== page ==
Data were collected from 201 women and 128 men (n= 329). The greater proportion of women in the sample (61%) reflects both a higher refusal rate among men and more difficulty in reaching male targets (54% of adults in the survey population are women). Approximately 77% of the sample was white, compared with a population value of 75%. The age profile of the sample was as follows: 18–29 years (21%), 30–39 years (18%), 40–49 years (22%), 50–59 years (16%), 60–69 years (11%), 70 years and older (12%), declined to answer (<1%). Seniors were slightly overrepresented in the sample, owing perhaps to their greater accessibility. About 19% of respondents reported household incomes under $30,000; 25% were in the $30,000 to $44,999 range; 29% were in the confines of $45,000 to $59,999; 26% had household incomes of $60,000 or higher; and slightly more than 1% declined to answer the income question (comparable income data were not available for the population as a whole). Approximately 58% of respondents had a high school diploma or less and 42% were college graduates; census data reveal that 23% of the survey population held college degrees. At the time of the survey, 58% of respondents were taking at least one prescription drug, 93% were covered by a health plan, and 84% received their health care from the same doctor or team of doctors.
Are Consumers Aware of DTC Advertising?
Ad awareness data for the 10 drugs ()) suggest that DTC promotions receive substantial attention, although there was great variation in awareness for the drug advertising campaigns examined. Recognition varied from 8% for Buspar to 72% for Claritin. There did not appear to be any widespread tendency to exaggerate knowledge on the part of these respondents, as only 3% reported having seen an advertisement for the bogus drug “Influgone.” On average, respondents reported being aware of advertising for 3.72 (2.23, SD) of the 10 drugs. Women reported having seen advertisements for 4 of the 10 drugs, compared with 3.31 drugs for men (p < .006). Significant sex differences (p < .05 criterion) favoring women were found for Claritin (79% vs 63%), Fosamax (28% vs 16%), and Imitrex (40% vs 20%); for no drug were men significantly more aware of advertising than were women. The sex difference on the Ad Awareness Index remained significant even when removing the female-oriented drug Fosamax (osteoporosis) from the Index, and even after controlling for demographic variables, health perceptions, health care access, and media exposure.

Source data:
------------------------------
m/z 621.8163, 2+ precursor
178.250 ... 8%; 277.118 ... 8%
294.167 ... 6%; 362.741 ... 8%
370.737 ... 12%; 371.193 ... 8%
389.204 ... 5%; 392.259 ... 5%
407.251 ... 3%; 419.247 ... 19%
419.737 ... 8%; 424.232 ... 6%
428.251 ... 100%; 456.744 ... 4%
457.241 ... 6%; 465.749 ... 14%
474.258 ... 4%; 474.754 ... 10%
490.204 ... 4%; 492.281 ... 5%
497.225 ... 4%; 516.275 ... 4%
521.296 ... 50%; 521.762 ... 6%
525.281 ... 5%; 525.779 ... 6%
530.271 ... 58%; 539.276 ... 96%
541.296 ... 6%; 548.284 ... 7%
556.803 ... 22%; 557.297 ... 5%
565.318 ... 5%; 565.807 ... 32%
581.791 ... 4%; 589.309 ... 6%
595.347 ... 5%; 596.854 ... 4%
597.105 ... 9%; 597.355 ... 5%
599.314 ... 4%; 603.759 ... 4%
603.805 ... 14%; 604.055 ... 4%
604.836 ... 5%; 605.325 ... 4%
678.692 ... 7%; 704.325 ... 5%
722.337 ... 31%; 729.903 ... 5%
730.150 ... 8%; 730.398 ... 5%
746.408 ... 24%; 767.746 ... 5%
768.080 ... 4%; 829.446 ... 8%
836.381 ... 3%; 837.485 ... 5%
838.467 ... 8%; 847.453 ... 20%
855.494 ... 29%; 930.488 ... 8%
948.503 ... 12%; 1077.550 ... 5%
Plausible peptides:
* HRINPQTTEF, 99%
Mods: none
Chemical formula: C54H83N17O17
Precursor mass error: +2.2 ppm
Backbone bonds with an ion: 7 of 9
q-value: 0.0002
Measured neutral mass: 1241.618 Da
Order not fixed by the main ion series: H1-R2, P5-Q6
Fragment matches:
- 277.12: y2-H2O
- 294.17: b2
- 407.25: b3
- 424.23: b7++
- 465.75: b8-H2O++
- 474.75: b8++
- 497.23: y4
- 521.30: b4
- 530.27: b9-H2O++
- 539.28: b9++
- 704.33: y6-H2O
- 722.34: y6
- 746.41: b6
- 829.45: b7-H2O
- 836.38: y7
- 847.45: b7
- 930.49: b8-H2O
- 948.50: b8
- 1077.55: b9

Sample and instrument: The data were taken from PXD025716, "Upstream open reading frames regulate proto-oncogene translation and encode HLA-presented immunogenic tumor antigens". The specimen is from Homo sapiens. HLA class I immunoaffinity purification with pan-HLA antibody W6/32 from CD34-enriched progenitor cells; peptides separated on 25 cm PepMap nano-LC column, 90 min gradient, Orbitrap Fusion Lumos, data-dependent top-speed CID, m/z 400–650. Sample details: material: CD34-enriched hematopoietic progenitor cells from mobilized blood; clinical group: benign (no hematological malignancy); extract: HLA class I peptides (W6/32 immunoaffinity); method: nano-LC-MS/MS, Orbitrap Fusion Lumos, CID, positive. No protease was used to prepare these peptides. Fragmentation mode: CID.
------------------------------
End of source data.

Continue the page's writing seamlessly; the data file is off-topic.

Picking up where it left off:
Ad Awareness Rates, Disease Diagnosis Rates, and Ad Awareness Stratified by Diagnosis
compares ad awareness rates of individuals affected by the health conditions examined with rates of respondents without the conditions. For instance, 70.5% of asthmatic subjects reported being aware of an advertisement for the asthma drug Accolate, compared with only 41.5% of nonasthmatic subjects. Significantly greater awareness among diagnosed individuals was found for 8 of the 10 drugs; these differences were usually substantial in magnitude.
The Ad Awareness Index was significantly, though modestly, correlated with 7 of the 12 predictors. Individuals most aware of DTC advertisements tended to be taking prescription drugs at the time of the survey (point biserial r= .24, p < .001), had greater exposure to magazines (point biserial r= .24, p < .001), were more frequent viewers of television (point biserial r= .24, p < .001), had a more positive attitude toward DTC advertising (r= .20, p < .001), were more likely to be female (point biserial r= −.15, p= .006), evaluated their general health less positively (r= −.12, p= .04), and believed that their health plan would cover drug costs (point biserial r= .11, p= .03).
Ten separate stepwise logistic regression analyses were carried out, one for each drug, to profile the multivariate predictors of individual ad awareness.15
Awareness was treated as a dichotomous dependent variable (0 = unaware/unsure, 1 = aware). The dichotomous independent variables in the analyses included diagnosis of the ailment for which the drug was advertised, current prescription drug use, magazine reading, television viewing, insurance status, continuity of care, race, education, and sex. Also included were the variables attitude toward DTC advertising, faith in regulation, age, and income. summarizes the odds ratios (and 95% confidence intervals) for the analyses. For the sake of clarity and brevity, we have excluded from those independent variables that failed to emerge as a significant predictor in any of the analyses.
Estimated Odds Ratios (and 95% Confidence Intervals) for Significant Predictors of Ad Awareness for 10Brand-name Prescription Drugs